I thought you might be interested in the topic since pharma is yet another industry impacted by the Digital Economy, but one with some idiosyncrasies created by the hellishly long and expensive product development process and the role of regulators. If they're going to change from pills to outcomes some fairly major things will have to change and I like to think we're helping a little.
As ever, I talked a little about the reasons why digital innovation fails:
- Failure to validate demand
- Failure to iterate
- Failure to track and measure (particularly since the root cause of positive outcomes is hard to figure out)
- Failure to structure effectively
The particular challenges of doing this in the pharma industry are in red below. Resolutions learned from our project shown in grey.
Lengthy product cycles caused by the typical decade-long drug development process are a barrier because consumer-centric digital experiences are far faster twitch. The practical reality is that digital experiences are features of an overall product system but are distinctly different to drugs themselves. You can't lump them together and expect either to succeed. It's the classic need to introduce a second cadence into the organisation to cope with digital innovation.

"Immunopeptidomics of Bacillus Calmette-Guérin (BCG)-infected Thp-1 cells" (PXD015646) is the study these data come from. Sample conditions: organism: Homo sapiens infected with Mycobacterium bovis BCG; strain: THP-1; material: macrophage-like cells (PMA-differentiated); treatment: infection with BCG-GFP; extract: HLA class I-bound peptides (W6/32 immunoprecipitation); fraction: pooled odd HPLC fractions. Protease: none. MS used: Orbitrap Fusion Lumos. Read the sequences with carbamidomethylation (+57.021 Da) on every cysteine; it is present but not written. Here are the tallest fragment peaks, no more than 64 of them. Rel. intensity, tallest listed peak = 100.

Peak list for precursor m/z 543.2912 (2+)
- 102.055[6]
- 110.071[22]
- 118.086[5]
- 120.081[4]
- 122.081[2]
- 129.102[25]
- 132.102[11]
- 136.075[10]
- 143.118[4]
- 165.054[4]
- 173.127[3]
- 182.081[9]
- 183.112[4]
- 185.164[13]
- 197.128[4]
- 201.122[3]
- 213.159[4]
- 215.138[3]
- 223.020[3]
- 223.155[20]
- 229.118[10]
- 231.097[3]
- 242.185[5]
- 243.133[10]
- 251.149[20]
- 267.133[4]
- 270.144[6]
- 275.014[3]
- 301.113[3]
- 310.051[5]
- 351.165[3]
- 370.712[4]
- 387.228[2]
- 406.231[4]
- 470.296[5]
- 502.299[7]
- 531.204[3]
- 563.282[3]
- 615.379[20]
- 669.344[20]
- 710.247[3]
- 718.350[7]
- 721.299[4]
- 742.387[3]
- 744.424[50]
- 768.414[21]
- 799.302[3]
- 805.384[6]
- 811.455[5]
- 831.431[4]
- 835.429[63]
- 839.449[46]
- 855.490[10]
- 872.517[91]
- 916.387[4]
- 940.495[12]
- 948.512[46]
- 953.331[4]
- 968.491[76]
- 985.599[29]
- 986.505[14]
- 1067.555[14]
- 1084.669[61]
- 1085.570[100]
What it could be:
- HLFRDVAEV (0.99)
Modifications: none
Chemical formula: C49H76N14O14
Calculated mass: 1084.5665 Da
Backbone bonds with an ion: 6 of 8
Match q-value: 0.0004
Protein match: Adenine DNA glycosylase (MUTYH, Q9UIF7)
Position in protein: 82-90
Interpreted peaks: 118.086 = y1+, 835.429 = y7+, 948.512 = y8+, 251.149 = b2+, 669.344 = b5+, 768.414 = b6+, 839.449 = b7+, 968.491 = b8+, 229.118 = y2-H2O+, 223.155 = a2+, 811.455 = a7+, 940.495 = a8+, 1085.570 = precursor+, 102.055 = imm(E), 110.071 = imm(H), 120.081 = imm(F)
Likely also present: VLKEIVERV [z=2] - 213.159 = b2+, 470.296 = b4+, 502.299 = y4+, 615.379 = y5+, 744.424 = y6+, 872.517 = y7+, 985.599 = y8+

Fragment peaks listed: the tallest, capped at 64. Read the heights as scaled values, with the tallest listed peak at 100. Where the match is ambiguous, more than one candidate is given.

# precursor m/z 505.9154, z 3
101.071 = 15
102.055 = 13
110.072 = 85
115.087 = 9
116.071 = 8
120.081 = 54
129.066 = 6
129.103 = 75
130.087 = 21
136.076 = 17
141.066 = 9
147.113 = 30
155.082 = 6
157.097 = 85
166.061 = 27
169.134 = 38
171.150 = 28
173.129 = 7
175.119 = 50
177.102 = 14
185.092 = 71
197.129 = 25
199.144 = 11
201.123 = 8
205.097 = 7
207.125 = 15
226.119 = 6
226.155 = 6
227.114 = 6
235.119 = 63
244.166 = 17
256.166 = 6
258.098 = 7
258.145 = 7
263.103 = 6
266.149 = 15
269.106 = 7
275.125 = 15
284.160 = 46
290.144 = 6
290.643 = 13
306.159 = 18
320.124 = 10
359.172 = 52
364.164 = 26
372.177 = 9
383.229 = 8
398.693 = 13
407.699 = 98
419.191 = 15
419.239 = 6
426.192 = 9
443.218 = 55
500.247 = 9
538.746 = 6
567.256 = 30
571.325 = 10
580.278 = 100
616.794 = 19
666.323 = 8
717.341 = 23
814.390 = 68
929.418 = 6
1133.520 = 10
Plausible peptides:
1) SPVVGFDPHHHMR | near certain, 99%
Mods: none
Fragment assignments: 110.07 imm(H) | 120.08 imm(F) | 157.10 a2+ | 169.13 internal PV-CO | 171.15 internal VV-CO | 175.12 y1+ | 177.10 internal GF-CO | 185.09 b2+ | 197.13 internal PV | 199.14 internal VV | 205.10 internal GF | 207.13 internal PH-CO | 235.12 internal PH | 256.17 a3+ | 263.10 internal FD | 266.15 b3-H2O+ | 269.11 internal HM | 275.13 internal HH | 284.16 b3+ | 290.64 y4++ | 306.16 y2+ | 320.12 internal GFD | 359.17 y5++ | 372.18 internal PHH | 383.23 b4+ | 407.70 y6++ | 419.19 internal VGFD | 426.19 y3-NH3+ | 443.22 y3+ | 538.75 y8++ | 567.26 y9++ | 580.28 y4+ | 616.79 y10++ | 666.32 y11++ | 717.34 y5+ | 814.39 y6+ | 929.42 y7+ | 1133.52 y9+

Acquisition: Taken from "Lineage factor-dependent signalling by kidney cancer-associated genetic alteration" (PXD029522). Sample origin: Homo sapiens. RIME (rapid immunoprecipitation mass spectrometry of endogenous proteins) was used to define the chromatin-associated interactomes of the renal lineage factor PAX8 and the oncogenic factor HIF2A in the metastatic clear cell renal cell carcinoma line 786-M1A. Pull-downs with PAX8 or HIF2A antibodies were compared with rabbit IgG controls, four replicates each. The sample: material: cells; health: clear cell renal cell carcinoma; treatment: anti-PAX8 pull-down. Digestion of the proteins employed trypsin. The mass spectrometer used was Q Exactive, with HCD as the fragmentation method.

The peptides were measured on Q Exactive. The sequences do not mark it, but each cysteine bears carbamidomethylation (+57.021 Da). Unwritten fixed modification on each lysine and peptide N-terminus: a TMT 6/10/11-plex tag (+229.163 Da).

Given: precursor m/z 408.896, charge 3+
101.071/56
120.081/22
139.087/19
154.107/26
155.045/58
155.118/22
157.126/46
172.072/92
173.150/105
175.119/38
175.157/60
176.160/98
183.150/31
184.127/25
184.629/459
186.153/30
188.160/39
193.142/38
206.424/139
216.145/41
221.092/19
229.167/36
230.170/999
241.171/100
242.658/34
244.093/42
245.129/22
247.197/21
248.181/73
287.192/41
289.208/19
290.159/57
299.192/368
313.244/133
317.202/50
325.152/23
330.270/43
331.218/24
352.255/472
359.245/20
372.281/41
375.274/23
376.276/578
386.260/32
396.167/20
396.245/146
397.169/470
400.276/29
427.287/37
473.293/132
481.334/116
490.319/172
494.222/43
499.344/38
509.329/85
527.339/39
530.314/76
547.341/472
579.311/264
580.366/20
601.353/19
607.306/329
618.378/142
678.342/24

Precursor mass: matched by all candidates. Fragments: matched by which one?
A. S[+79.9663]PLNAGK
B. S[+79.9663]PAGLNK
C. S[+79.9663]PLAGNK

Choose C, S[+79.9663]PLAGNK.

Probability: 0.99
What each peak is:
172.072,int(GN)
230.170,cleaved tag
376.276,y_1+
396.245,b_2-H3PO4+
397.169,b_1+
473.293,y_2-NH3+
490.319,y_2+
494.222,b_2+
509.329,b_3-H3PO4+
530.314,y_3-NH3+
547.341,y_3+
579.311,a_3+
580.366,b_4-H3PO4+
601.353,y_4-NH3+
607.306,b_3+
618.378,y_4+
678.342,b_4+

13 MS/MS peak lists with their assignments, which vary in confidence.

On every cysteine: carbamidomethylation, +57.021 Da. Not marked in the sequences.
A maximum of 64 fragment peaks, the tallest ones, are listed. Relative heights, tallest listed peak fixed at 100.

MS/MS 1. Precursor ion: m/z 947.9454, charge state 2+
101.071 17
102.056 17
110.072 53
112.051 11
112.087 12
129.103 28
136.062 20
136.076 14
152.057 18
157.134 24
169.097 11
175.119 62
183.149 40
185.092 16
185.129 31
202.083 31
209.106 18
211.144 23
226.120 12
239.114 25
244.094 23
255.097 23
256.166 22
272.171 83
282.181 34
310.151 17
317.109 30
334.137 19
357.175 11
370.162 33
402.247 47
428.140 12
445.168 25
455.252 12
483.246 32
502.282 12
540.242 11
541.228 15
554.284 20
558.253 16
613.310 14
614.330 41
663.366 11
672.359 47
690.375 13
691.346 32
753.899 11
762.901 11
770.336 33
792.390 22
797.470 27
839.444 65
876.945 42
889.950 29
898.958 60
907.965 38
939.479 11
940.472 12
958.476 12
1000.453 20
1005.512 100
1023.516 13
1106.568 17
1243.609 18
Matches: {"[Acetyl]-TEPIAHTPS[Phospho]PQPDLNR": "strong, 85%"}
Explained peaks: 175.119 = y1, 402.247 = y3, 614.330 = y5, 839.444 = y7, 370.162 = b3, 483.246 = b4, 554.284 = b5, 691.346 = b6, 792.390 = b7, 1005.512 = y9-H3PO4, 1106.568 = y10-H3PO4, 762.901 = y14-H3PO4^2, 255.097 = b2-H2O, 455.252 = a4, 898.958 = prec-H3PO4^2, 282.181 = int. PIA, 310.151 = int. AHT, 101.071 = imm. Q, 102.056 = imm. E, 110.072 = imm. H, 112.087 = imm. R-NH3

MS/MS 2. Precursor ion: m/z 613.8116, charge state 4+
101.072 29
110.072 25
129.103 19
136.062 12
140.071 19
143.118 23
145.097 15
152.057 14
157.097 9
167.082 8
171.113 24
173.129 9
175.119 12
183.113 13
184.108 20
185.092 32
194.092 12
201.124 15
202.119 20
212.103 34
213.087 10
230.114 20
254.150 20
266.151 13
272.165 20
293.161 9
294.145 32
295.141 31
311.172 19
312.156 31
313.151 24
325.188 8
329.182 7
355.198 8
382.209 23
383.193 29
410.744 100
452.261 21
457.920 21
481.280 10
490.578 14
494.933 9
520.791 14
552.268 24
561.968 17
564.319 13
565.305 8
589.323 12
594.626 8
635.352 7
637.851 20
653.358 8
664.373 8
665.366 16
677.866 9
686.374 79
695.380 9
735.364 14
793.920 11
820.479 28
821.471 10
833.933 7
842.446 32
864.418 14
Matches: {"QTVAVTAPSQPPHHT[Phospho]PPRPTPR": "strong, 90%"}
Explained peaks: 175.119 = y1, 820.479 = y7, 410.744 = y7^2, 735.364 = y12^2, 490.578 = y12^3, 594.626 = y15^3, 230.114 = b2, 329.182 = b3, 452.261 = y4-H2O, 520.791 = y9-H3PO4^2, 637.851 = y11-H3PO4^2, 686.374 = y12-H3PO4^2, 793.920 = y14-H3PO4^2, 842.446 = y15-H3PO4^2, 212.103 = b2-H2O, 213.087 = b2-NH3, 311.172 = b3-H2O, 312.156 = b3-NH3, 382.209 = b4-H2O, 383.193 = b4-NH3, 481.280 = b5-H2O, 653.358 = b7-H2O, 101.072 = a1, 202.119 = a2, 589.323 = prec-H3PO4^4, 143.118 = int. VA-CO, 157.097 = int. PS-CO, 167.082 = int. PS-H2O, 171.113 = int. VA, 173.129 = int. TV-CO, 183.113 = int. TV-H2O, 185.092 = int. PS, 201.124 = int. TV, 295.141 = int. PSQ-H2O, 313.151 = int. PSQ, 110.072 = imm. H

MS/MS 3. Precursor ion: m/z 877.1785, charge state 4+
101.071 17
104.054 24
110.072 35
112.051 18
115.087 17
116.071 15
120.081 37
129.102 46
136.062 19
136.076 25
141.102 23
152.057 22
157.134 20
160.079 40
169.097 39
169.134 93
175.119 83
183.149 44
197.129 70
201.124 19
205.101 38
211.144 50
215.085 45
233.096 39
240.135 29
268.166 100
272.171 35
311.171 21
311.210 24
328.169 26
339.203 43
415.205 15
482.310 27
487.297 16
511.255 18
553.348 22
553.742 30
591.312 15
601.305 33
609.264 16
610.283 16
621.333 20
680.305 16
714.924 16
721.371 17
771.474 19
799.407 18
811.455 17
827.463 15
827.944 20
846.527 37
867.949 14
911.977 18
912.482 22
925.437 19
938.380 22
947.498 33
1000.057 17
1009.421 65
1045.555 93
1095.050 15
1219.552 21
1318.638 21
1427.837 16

The nature of MVP is important to consider as well. When we started off our journey with Snakebite 911 we were presented with a 10 page list of features that should be in the MVP. It's credit to our client that they were willing to radically reduce that down to the bare minimum required to prove the concept. Many don't work that way - they produce 'beta' products with way too many features, which are counterproductive as they muddy the purity of the experiments needed in lean startup.
Decision making is another fundamental issue. Too many boards to collaboratively ruin progress is just not needed in proving digital. Cutting through that with structure is vital: we established working practices to devolve decision making down to a couple of empowered Managers.
Regulation and legislation mean that pharmas are forced to maintain significant distance from patients and therefore can't do typically validated learning. That's a great excuse, but practically there are stakeholders that are more important from a commercial standpoint. Physicians and first responders in our case actually had a huge impact on the outcomes that people got from their treatment. Engaging with them is very much easier (being careful not to advocate products, which is easy if you're a third party and don't understand it!).
Heavy penalties for mistakes are part and parcel of medicine. I understand the need to prevent process-based errors, but there's a difference between that and having a bad product idea. Pharmacos are paranoid in any case and the businesses are generally run by regulation and compliance as much as sales and marketing. We got round this in two ways:
- By only doing the absolute minimum in the digital experiences to get a result, rather than complex feature overload that would be hard to clear
- By engaging very early with the regulatory teams, listening to them as equals and making them part of the core team. Therefore there were no surprises!
So, early days for me in pharma, but some interesting lessons that have applicability to other industries (e.g. banking) that are also heavily regulated.